After seeing Vigan's beauty at night and eating the really yummy and authentic empanada and going on a rainy tour of the Ilocos Norte, it was time for another tour. But this time we bade farewell to cramped tricycle interiors to make way for a classier way to go - the CALESA!
Calesas are horse-drawn carriages, and used to be the mode of transportation during the Spanish era. Today, the calesas are still used in Vigan to either tour people or as a regular public transport for the residents.
Kuya Richard, our tour guide/calesa driver for the day, has been doing this for 12 years now. He was just so game in answering my touristy questions about his work, his horse, and the calesa drivers' association (there are about 100 of them in Vigan).
Our first stop was the Crisologo Museum. Even before the Singsons came into power in Ilocos Sur, the Crisologos ruled the province. Even though they don't have a stronghold on Ilocos Sur, the family is still a household name in politics.
The museum is actually the family's ancestral home. It's an old bahay na bato (house made of stone), but the floorings and the walls are all made of wood, giving it a cozy, cool feel.
In the first floor of the house, we saw a caruaje (Kuya Richard said was used by Cesar Montano in his Jose Rizal film) and Floro Crisologo's (the patriarch and former Congressman of Ilocos Sur) old car.
We also saw the work desk of Floro Crisologo's wife, Carmeling. She was the first woman governor of the province.
Up on the second floor of the house is an entire room dedicated to Floro Crisologo. He was killed in 1970 while hearing mass at the Vigan Cathedral. In this room, they have on display the pants and shoes Floro wore the day he was killed.
The third floor is the main floor, where the huge sala (living room) is. The sala has HUGE windows that offer a nice view of the street, antique furniture, polished wooden floorboards, and different family portraits.
While looking around, we noticed that 2 of Floro's daughters were Scholasticans. Had to show this to Kim, go St. Scho!! :))
We also saw the husband and wife's room, which had a beautiful 4-poster bed, an old rotary phone, and the dresser of Carmeling with her wide collection of perfumes.
The room right beside the master's bedroom is Carmeling's walk-in closet. I swear she's like Imelda Marcos with her extensive collection of shoes and baro't sayas (a traditional Filipino dress). This is every FASHIONISTAS dream!!
The other room belonged to Bingbong Crisologo, now Quezon City's Congressman. Looking through his pictures, I realized I knew one of his sons. Edrick Crisologo happened to be a classmate of mine in DLSU, I just never really made the connection. But hey, it's fun to discover things about people later on.
We also saw the old-school kitchen with a WOODEN REFRIGERATOR. It looked weird and so much like everything came from the stone age.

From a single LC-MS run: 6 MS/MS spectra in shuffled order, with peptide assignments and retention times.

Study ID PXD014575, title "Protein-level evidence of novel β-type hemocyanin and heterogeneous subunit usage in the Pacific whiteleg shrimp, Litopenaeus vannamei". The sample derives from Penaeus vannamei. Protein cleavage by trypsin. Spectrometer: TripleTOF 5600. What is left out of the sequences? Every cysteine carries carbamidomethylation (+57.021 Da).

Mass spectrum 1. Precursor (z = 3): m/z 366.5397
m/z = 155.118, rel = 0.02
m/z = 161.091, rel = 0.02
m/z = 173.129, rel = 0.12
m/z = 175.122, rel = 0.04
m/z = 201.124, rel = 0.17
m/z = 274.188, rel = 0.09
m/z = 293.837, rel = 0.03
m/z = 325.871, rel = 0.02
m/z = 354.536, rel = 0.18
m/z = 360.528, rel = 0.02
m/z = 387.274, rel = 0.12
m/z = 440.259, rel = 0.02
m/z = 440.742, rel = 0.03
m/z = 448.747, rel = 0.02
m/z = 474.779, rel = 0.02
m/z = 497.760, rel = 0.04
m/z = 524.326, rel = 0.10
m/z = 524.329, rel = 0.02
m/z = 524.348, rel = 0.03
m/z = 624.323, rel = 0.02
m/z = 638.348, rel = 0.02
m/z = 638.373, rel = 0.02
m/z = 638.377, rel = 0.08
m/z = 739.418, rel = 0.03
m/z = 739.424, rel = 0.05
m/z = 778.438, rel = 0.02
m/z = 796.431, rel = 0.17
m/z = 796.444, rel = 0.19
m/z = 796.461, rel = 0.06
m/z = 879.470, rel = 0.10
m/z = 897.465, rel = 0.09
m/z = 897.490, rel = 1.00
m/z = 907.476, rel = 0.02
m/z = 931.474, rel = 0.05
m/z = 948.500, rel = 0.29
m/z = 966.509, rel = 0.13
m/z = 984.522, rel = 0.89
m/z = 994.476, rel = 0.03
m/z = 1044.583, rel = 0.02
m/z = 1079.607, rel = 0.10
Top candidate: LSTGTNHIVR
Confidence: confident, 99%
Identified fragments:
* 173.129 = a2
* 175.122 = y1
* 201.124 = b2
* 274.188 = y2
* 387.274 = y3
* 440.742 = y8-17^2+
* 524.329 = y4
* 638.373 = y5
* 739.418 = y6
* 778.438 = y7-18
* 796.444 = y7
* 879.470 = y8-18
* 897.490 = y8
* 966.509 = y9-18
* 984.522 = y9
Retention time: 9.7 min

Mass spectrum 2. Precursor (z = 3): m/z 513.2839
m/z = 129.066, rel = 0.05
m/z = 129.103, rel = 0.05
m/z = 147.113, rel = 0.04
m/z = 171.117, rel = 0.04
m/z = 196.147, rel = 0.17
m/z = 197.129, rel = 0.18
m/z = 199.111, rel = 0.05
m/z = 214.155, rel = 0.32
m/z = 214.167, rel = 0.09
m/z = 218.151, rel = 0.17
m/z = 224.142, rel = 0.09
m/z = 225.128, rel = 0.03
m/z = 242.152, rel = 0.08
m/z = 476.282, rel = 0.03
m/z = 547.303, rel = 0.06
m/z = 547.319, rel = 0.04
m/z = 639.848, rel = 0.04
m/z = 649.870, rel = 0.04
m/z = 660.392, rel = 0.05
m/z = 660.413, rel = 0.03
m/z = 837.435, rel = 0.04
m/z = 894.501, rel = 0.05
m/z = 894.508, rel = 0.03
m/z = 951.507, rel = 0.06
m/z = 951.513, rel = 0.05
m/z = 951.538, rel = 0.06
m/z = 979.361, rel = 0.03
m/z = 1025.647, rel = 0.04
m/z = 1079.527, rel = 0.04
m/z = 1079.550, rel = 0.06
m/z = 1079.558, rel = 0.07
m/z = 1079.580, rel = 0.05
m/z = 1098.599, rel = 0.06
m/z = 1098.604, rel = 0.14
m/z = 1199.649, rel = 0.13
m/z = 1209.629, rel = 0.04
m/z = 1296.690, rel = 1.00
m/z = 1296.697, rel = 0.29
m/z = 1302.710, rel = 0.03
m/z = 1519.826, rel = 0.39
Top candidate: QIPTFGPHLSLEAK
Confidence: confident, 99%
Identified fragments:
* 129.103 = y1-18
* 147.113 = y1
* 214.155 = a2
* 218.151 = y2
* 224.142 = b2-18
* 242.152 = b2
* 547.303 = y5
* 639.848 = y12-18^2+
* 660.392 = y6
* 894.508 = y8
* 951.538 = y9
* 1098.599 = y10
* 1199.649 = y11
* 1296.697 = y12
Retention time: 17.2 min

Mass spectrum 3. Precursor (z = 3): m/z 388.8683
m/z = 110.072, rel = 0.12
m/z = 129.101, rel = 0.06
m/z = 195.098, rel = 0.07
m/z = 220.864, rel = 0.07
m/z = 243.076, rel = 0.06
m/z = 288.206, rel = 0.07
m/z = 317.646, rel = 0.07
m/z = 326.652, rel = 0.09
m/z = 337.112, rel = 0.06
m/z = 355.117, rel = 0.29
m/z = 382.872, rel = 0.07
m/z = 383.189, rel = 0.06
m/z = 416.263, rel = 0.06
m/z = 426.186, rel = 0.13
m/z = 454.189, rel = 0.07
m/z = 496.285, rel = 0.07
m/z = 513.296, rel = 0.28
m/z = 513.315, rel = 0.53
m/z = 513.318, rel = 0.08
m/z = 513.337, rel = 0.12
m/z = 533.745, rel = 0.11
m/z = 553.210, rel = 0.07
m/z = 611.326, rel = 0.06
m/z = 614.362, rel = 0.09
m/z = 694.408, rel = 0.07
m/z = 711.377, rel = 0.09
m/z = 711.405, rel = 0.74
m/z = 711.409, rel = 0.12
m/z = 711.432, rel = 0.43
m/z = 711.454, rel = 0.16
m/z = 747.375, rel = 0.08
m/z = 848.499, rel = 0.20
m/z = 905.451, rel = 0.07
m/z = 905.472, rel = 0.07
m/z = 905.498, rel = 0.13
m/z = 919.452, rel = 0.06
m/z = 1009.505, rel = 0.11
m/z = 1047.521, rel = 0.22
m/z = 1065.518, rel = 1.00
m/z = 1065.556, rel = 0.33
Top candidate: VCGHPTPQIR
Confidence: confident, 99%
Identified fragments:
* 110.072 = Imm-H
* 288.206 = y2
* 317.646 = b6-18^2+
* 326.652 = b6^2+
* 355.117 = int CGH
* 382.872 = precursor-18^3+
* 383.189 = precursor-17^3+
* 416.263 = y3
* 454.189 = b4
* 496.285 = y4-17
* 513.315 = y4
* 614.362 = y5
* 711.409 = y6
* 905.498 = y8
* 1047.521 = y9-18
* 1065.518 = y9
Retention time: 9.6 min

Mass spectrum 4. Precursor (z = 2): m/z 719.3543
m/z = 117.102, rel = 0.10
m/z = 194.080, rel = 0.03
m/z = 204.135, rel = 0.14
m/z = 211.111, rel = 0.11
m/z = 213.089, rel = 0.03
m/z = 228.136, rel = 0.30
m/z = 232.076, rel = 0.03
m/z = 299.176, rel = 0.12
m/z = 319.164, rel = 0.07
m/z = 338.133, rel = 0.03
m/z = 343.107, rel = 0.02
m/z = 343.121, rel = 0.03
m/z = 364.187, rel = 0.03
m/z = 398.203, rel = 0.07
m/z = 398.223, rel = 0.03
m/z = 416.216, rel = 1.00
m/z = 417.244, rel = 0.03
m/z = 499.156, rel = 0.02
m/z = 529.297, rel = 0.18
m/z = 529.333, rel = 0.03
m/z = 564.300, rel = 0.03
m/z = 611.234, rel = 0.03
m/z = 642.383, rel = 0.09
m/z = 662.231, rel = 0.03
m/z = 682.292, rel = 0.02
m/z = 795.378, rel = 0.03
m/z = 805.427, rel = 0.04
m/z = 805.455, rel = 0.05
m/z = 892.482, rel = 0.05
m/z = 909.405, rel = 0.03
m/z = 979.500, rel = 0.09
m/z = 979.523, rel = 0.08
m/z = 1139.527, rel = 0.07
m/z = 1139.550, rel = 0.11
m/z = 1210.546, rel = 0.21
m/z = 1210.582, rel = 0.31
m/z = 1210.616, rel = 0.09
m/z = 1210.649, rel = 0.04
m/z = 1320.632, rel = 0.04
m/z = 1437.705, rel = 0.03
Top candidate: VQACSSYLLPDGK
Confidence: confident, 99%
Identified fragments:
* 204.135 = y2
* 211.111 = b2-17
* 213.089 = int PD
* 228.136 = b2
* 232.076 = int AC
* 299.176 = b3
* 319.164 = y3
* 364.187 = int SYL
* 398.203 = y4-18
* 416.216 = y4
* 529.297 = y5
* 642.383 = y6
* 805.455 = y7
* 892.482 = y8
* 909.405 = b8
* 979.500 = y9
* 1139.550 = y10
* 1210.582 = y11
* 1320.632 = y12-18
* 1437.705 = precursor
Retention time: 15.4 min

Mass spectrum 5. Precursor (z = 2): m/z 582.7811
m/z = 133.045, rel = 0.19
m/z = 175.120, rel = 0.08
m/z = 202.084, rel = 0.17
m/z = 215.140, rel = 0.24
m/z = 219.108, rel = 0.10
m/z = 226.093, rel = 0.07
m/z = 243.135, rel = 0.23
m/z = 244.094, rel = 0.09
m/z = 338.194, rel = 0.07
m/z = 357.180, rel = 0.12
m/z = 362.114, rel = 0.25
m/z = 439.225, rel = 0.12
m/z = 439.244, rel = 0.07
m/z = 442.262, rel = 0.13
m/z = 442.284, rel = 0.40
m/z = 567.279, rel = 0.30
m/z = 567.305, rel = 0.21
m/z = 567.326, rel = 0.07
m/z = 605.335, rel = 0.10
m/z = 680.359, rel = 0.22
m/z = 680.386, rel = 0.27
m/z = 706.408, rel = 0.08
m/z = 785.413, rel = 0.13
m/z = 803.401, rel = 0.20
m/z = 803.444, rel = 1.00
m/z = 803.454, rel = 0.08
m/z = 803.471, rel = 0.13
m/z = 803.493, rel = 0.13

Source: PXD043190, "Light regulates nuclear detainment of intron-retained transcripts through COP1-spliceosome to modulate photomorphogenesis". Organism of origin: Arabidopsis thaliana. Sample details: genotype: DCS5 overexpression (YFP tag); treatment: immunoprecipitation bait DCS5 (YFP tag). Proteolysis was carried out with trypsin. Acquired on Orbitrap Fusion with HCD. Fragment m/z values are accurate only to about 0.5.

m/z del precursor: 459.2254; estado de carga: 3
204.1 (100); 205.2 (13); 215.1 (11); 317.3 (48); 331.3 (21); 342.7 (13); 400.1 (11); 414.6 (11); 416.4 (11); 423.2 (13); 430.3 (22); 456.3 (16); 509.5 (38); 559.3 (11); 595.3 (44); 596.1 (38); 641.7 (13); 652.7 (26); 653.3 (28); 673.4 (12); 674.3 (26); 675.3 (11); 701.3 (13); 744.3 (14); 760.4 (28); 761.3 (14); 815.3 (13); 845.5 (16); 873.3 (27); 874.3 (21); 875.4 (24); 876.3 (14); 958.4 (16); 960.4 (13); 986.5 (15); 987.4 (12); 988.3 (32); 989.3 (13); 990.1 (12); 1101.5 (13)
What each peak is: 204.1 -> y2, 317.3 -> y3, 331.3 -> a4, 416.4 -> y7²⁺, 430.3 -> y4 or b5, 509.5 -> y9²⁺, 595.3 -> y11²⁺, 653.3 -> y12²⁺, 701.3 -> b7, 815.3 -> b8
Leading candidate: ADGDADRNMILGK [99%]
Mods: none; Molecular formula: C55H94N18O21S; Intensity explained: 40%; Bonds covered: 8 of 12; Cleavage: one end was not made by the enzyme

Then there's the huge dining area, a place I assumed saw a lot of political meetings and discussions.
We left the Crisologo museum and hopped on board our calesa and let Kuya Richard and Michelle take us to the next museum. I'm not a fan of museums, but seeing these old houses and their wealth, you just can't help but get absorbed and fascinated with the things that they have.
A couple of lefts and rights, we got to the Sy Quia-Quirino mansion, also now a museum. But frankly speaking, this house is more well-maintained that the Crisologo's. We were welcomed by Rusty Sebastian-Ponce, a 5th generation Quirino, and the only one living in the mansion.
We went up to the 2nd floor, and saw the beautiful and spacious ante-sala. They had a replica of the Spoliarium (Juan Luna's famous painting, a mirror with an 18-karat gold border, a beautiful grandfather's clock (being a fan of watches and timepieces, I really wanted to take it home with me), and a vase that came from the Emperor of China during the Ming Dynasty.
This would be the main sala with those dainty furniture and huge windows that make the room glow.
This is the dining room. Those "drapes" actually have 2 purposes - to ward off flies and to fan the people dining.
Looking out into the window of the dining room, you see the courtyard which Rusty says is the coolest part of the mansion.
The family is also deeply religious. They have their own chapel in the middle of the house which housed antique statues of saints. I fell in love with the crucifix! I used to be open to the public, but some tourist who wanted a keepsake stole the head of one the statues. So now the chapel can only be viewed from the outside.
As we toured the house, I completely forgot that Cory Quirino, fitness and beauty expert, is related to Pres. Elpidio Quirino. She was my former editor-in-chief when I was still in the publishing world, and it was just so nice to see her roots. Mabuhay ang mga Ilocana! :))
Downstairs, Rusty asked us to pose in front of the caruaje and the portrait of the former president Elpidio Quirino.
Just a reminder for the tourists who plan on going to these museums, please donate. Your donations are used to help in the up-keep of the houses. In the Sy Quia-Quirino mansion, donations are at P20 per person. In the Crisologo house, any amount will do.
They have priceless stuff in those house so maintaining them is real job! And it's one of the best ways to understand the culture of Ilocos Sur.
For part 4 of our Ilocos tour: Chavit Singson's Baluarte! :)